Secondary Root Structure

Secondary Root Structure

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O growth in thickness Root can be called secondary growth, to distinguish it from growth in extension. Generally speaking, during secondary growth meristematic cell cylinders develop which allow the emergence of new root tissues.

The two meristematic tissues involved in secondary root growth are the vascular exchange, which allows the central cylinder to grow, and the suberogen or felogen exchange, which allows the growth of the periderm (bark).

Vascular exchange

The vascular exchange (from Latin vasculum, vessel) is so-called because it gives rise to new conductive vessels during secondary root growth. The vascular cambium is formed from the procambium and the pericycle, which combine and delimit an internal area of ​​the central cylinder, where there is only xylem.

By actively multiplying, the vascular exchange cells originate xylem vessels to the innermost region and phloem vessels to the outermost region. Gradually the area delimited by the exchange becomes increasingly cylindrical.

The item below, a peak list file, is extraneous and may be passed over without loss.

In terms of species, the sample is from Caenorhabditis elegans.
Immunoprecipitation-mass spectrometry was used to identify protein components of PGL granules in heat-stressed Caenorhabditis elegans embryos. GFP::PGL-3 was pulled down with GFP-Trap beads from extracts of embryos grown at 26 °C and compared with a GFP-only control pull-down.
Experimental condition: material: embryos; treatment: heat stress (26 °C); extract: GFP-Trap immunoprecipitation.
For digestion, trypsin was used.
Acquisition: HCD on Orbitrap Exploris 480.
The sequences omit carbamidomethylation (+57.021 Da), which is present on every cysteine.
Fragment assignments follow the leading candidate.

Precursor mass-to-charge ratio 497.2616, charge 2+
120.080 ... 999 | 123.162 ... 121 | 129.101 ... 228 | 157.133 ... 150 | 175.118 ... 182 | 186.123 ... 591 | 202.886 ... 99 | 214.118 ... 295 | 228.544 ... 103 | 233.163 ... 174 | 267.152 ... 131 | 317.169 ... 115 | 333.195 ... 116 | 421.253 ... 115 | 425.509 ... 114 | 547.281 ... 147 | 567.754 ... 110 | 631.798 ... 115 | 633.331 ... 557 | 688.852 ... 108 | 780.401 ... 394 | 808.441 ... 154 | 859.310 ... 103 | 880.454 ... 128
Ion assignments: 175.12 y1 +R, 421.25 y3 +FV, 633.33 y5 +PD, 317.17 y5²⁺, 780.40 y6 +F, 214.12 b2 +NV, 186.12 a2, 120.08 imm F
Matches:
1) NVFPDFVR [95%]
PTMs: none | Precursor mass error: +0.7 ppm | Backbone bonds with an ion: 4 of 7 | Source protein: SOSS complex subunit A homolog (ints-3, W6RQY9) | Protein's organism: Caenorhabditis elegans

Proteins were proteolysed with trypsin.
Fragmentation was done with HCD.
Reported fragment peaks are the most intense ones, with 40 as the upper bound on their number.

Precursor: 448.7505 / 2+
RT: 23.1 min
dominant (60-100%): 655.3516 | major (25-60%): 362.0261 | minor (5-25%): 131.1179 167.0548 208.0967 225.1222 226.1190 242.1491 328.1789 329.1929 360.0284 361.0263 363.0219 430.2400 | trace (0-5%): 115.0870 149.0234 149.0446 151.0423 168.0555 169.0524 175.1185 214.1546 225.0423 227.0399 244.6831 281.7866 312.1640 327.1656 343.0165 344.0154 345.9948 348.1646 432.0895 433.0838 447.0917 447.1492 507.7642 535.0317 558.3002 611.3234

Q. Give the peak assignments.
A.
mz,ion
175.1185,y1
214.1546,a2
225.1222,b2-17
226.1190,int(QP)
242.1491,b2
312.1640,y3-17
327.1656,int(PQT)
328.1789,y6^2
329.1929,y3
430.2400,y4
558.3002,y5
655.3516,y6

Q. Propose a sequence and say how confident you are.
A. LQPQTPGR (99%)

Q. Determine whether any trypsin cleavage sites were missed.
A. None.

The vascular root cambio is a meristem of mixed origin, primary and secondary. This is because it originates from both the procambium, a primary meristem, and the pericycle, an already differentiated tissue that overdifferentiation.

Suberogen or felogen exchange

The suberogen exchange, also called felogen (from the Greek phellos, cork and genos, which it generates), is a meristematic cell cylinder located in the cortical region of the root under the epidermis. Felogen is a secondary meristem, as it originates from cell de-differentiation of the cortical parenchyma.

As we have seen, the activity of felogen produces feloderm and subber, the latter a dead tissue that externally protects roots and stems with secondary growth.